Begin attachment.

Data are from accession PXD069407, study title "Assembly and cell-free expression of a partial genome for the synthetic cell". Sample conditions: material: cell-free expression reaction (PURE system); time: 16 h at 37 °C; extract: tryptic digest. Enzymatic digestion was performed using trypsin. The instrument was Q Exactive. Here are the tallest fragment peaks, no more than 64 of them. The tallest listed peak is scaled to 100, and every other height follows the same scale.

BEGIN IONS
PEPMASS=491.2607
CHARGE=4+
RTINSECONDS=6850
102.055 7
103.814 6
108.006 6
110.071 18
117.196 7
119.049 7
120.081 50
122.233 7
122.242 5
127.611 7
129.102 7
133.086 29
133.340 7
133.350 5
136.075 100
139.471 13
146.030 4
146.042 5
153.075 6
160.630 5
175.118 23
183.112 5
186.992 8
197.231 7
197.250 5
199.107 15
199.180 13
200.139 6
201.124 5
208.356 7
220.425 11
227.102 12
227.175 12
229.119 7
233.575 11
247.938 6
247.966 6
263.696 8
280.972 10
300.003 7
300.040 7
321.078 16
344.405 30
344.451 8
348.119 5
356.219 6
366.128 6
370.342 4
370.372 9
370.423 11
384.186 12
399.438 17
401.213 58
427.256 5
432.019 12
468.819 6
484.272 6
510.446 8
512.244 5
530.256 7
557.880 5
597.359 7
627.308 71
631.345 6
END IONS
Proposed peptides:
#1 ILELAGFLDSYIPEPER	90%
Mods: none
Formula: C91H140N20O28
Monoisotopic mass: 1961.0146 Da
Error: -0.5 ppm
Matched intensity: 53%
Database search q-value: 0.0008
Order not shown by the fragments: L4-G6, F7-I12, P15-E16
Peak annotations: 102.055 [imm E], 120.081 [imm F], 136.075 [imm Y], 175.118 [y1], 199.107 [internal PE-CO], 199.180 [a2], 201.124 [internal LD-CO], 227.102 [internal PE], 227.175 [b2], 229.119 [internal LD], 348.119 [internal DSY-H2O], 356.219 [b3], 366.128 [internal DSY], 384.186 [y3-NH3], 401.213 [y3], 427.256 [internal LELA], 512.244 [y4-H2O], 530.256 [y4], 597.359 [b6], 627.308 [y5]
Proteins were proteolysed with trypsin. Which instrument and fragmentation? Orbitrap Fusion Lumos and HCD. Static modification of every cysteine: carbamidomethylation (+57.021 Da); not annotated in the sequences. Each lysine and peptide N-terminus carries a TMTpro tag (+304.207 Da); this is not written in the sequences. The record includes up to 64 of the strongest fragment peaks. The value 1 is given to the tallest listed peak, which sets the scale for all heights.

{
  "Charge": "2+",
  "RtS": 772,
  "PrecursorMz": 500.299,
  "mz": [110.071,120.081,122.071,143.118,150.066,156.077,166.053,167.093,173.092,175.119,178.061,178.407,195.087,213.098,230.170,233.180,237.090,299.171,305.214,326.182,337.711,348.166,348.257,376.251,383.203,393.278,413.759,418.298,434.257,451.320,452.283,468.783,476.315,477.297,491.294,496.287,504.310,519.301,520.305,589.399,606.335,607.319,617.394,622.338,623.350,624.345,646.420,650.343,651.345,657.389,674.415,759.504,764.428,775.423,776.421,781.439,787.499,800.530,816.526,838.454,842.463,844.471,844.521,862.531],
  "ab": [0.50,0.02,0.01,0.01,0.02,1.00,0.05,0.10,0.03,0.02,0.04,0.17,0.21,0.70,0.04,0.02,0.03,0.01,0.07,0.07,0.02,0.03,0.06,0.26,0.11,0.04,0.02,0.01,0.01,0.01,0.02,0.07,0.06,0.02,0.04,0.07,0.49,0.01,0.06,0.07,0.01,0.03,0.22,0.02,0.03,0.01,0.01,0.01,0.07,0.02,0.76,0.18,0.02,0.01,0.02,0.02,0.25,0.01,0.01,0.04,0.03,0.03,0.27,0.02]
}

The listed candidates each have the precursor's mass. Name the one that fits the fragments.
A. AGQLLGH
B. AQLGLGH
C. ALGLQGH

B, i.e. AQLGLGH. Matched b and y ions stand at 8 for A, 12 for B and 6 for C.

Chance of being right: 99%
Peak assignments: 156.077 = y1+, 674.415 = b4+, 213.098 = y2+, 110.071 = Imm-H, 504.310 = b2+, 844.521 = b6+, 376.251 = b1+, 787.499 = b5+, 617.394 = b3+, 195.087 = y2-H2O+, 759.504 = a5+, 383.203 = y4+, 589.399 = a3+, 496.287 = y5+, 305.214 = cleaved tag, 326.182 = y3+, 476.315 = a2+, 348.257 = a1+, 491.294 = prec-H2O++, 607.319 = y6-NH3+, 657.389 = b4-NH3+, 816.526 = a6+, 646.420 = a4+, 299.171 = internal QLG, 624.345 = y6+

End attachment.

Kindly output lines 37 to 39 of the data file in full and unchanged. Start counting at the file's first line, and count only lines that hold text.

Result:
227.102 12
227.175 12
229.119 7